Have you had your teeth whitened? Were you surprised to look in the mirror only to discover that one tooth was still very discolored? This type of discoloration is often due to internal staining. Unfortunately, regular teeth whitening can’t touch this type of staining.
This is where internal bleaching comes in. Robert Scott Nance, DDS, MS, PA, is an expert in whitening teeth, and in this blog, he explains the difference between internal staining and external staining and how these issues are treated.
There are basically two types of tooth stains: external and internal. Here’s a look at both of them:
External stains, which are also called extrinsic stains, are those that involve the surface layers of your teeth. Though tooth enamel is remarkably strong, it has tiny pore-like spaces.
When you eat or drink certain products, such as tea, red wine, coffee, and berries — or if you smoke cigarettes or use other products that contain nicotine and tar — the dark pigments can seep into the pores and create external stains. Regular teeth whitening can eliminate these types of stains.
Internal stains, which are also called intrinsic stains, are not caused by anything you eat, drink, or smoke. Internal staining occurs when the soft tissues in the center of your teeth — the dentin and pulp — darken or turn yellow. This type of staining can be caused by:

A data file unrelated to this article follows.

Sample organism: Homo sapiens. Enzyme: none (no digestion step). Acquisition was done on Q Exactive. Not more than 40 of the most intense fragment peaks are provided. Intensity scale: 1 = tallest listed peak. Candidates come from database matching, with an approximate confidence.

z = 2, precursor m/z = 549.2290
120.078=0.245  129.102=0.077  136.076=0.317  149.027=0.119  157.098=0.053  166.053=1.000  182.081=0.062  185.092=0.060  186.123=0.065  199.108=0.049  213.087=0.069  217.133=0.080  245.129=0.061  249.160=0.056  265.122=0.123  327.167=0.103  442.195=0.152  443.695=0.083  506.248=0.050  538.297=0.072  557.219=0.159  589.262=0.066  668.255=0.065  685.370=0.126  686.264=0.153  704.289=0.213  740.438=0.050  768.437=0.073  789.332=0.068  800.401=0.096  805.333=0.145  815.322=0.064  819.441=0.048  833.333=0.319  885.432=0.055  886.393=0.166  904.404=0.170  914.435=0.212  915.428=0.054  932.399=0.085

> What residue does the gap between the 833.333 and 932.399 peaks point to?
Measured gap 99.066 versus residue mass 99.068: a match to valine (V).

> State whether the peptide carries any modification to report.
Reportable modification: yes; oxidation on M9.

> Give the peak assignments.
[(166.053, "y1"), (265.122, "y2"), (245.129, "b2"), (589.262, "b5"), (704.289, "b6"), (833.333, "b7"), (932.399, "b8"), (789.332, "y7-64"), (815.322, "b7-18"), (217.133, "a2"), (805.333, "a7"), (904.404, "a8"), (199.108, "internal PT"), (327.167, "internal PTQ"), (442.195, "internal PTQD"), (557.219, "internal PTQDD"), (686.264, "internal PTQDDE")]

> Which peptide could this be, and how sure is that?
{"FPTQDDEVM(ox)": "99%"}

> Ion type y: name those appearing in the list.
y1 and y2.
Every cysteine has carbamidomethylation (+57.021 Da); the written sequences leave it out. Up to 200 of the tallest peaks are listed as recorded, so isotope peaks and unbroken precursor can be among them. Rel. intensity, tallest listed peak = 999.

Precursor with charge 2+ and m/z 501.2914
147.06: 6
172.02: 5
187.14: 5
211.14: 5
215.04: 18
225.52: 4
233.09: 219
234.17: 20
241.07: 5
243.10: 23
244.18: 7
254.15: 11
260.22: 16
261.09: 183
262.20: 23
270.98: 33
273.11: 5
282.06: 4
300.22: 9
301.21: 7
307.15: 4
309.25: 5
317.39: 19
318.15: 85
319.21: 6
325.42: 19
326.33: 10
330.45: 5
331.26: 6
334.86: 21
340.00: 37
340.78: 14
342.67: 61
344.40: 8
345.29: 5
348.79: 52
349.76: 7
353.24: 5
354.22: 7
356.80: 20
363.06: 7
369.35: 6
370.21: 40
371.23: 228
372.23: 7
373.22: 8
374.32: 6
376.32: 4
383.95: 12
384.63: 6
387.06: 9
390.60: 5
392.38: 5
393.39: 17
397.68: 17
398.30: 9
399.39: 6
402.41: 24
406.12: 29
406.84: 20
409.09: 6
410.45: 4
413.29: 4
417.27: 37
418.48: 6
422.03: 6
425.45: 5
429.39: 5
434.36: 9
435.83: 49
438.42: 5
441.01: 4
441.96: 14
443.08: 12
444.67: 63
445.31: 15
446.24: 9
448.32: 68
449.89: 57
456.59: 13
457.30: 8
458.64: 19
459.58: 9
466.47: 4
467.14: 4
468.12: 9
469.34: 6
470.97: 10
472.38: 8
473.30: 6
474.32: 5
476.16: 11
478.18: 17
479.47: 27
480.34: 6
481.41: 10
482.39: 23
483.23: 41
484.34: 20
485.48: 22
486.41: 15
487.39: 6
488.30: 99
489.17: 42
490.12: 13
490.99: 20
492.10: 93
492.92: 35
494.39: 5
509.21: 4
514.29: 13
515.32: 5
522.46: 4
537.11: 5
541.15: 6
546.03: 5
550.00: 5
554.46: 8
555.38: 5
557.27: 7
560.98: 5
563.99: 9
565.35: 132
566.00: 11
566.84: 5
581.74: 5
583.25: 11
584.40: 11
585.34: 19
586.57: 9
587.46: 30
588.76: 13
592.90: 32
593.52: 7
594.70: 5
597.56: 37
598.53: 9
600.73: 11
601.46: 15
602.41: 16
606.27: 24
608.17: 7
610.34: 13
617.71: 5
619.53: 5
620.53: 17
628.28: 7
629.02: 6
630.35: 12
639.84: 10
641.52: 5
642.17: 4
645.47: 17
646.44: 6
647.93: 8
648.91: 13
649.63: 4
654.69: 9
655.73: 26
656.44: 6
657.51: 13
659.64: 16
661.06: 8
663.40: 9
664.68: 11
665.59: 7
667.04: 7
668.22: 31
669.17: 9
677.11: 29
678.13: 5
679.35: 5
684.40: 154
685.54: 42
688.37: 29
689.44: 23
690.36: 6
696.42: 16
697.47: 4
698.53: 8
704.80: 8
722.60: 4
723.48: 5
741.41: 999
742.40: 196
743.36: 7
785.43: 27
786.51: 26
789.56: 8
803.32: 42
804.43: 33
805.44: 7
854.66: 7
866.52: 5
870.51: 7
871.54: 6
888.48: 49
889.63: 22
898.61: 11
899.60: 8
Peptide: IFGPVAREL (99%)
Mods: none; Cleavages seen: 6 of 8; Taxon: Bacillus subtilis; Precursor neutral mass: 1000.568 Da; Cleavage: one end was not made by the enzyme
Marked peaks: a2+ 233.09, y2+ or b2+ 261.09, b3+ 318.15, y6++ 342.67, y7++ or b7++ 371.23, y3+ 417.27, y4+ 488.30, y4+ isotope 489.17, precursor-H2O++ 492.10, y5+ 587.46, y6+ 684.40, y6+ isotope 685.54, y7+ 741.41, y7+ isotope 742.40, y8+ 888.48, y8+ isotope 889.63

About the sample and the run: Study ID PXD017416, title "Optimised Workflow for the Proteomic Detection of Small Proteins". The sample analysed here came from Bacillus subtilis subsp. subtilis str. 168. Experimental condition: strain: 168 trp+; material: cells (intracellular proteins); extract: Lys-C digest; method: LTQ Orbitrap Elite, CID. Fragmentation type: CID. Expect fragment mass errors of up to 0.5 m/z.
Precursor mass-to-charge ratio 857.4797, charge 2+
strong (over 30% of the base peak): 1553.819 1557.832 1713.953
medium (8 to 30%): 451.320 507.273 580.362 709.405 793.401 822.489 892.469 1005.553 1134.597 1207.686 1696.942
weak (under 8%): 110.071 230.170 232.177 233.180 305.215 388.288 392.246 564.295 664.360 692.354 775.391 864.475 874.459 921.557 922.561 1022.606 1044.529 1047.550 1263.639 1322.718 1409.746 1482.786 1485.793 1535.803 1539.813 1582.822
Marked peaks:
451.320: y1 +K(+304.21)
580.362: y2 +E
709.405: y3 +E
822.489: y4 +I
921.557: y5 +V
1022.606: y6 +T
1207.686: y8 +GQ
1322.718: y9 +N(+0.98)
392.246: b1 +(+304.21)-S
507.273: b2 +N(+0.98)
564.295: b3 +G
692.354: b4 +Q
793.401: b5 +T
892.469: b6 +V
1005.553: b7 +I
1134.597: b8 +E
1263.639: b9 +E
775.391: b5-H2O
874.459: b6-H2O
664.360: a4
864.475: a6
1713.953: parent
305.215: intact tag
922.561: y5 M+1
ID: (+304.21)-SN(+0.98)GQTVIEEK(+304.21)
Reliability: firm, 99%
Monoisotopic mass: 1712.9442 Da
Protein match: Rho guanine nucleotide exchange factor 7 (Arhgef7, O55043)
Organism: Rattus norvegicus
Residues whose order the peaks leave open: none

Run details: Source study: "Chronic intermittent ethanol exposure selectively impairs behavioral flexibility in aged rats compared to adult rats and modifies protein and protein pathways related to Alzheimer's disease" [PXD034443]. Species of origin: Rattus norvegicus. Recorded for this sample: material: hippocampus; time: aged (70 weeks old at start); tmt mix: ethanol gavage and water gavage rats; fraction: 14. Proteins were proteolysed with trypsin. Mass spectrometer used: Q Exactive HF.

Regular teeth whitening can’t touch these types of stains. These stains can only be removed by placing a special bleaching agent inside the affected tooth.
Since whiteners treat stains on the outside of your teeth, while internal bleaching eliminates stains on the inside, they each require different procedures:
With external bleaching, your provider places a strong bleaching agent on the surfaces of your teeth. This type of bleach is only available to dentists, because dental professionals carefully protect your gums, cheek, and tongue, ensuring the harsh bleach doesn’t touch your sensitive soft tissues.
The bleach then goes through the pores and penetrates just far enough to break down the pigments and eliminate the external staining. The bleach won’t damage the enamel or the tooth root, but it may cause temporary tooth sensitivity.
Internal bleaching is like performing a root canal, but your provider adds some steps. First, your provider drills a very small hole in the back of your tooth. Then your provider removes the pulp — which consists of nerves and blood vessels — from the middle of your tooth. Then your provider cleans the area.
Next, your provider places a bleaching agent inside the tooth and seals it. We normally allow the bleaching agent to stay in the tooth for several days. Then, you come back to the office, and we remove the bleaching agent. Finally, we seal the tooth for good.
If you have yellow teeth due to internal discoloration, we can help you get the white smile you desire. To learn more, contact the practice of Robert Scott Nance, DDS, MS, PA, to schedule an appointment today. We have offices in Statesville and Hickory, North Carolina.